Tennis-02-june.gifFactors affecting Performancefactors2.gif

Factors Affecting Performance is the second core to be explored within the HSC course. This core invovles examining the factors which affect performance. You will explore the physical and psychological bases of performance, through experiences and critically analyse approaches to training and skill development and investigate the contributions of psychology, nutrition and recovery strategies to performance.
Factors affecting Performance This website can assist with understanding various parts of this core and has student activities to practice and improve knowledge.






How does training affect performance?
Students learn about:
Students learn to:
· energy systems energy_systems.gif
- alactacid system (ATP/PC)
- lactic acid system
- aerobic system
· analyse each energy system by exploring:
– source of fuel
– efficiency of ATP production
– duration that the system can operate
cause of fatigue
by-products of energy production
process and rate of recovery
· types of training and training methods
- aerobic, eg continuous, Fartlek, aerobic interval, circuit
- anaerobic, eg anaerobic interval
- flexibility, eg static, ballistic, PNF, dynamic
- strength training, eg free/fixed weights, elastic, hydraulic
· assess the relevance of the types of training and training methods for a variety of sports by asking questions such as:
- which types of training are best suited to different sports?
- which training method(s) would be most appropriate? Why?
- how would this training affect performance?
· principles of training
- progressive overload
- specificity
- reversibility
- variety
- training thresholds
- warm up and cool down


· analyse how the principles of training can be applied to both aerobic and resistance training
· physiological adaptations in response to training
- resting heart rate
- stroke volume and cardiac output
- oxygen uptake and lung capacity
- haemoglobin level
- muscle hypertrophy
- effect on fast/slow twitch muscle fibres
· examine the relationship between the principles of training, physiological adaptations and improved performance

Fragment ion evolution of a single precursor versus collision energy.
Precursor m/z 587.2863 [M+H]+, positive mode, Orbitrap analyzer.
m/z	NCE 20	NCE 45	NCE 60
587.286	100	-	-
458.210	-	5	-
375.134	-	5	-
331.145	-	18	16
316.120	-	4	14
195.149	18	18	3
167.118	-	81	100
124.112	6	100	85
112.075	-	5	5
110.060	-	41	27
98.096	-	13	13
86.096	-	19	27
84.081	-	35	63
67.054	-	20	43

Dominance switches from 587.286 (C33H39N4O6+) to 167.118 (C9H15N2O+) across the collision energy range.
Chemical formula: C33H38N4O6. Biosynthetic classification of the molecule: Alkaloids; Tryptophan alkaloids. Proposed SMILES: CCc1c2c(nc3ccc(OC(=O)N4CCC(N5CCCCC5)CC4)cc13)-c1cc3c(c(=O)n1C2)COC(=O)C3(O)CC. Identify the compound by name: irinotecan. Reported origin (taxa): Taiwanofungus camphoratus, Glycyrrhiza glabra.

How can psychology affect performance?
Students learn about:
Students learn to:
· motivation
- positive and negative
- intrinsic and extrinsic
· evaluate performance scenarios to determine the appropriate forms of motivation, eg golf versus boxing
· anxiety and arousal
- trait and state anxiety
- sources of stress
- optimum arousal
· explain the difference between anxiety and arousal in terms of the effects on performance
· psychological strategies to enhance motivation and manage anxiety
- concentration/attention skills (focusing)
- mental rehearsal/visualisation/imagery 
- relaxation techniques
- goal-setting.



· research case studies of athletes from different sports and ascertain the nature of their motivation and the psychological strategies they employ.
How can nutrition and recovery strategies affect performance?
Students learn about:
Students learn to:
· nutritional considerations
- pre-performance, including carbohydrate loading
- during performance
- post-performance
· supplementation
- vitamins/minerals
- protein
- caffeine
- creatine products
· recovery strategies
- physiological strategies, eg cool down, hydration
- neural strategies, eg hydrotherapy, massage
- tissue damage strategies, eg cryotherapy
- psychological s
trategies, eg relaxation.

· compare the dietary requirements of athletes in different sports considering pre-, during and post-performance needs

· critically analyse the evidence for and against supplementation for improved performance


· research recovery strategies to discern their main features and proposed benefits to performance.
How does the acquisition of skill affect performance?
Students learn about:
Students learn to:
· stages of skill acquisition
- cognitive
- associative
- autonomous
· examine the stages of skill acquisition by participating in the learning of a new skill, eg juggling, throwing with the non-dominant arm
· characteristics of the learner, eg personality, heredity, confidence, prior experience, ability
· describe how the characteristics of the learner can influence skill acquisition and the performance of skills
· the learning environment
- nature of the skill (open, closed, gross, fine, discrete, serial, continuous, self-paced, externally paced)
- the performance elements (decision-making, strategic and tactical development)
- practice method (massed, distributed, whole, part)
- feedback (internal, external, concurrent, delayed, knowledge of results, knowledge of performance)
· design a suitable plan for teaching beginners to acquire a skill through to mastery. The plan should reflect:
- appropriate practice methods for the learners
- the integration of relevant performance elements
- an awareness of how instruction may vary according to characteristics of the learner
- how feedback will be used as learners progress through the stages of skill acquisition
· assessment of skill and performance
- characteristics of skilled performers, eg kinaesthetic sense, anticipation, consistency, technique
- objective and subjective performance measures
- validity and reliability of tests
- personal versus prescribed judging criteria
· develop and evaluate objective and subjective performance measures to appraise performance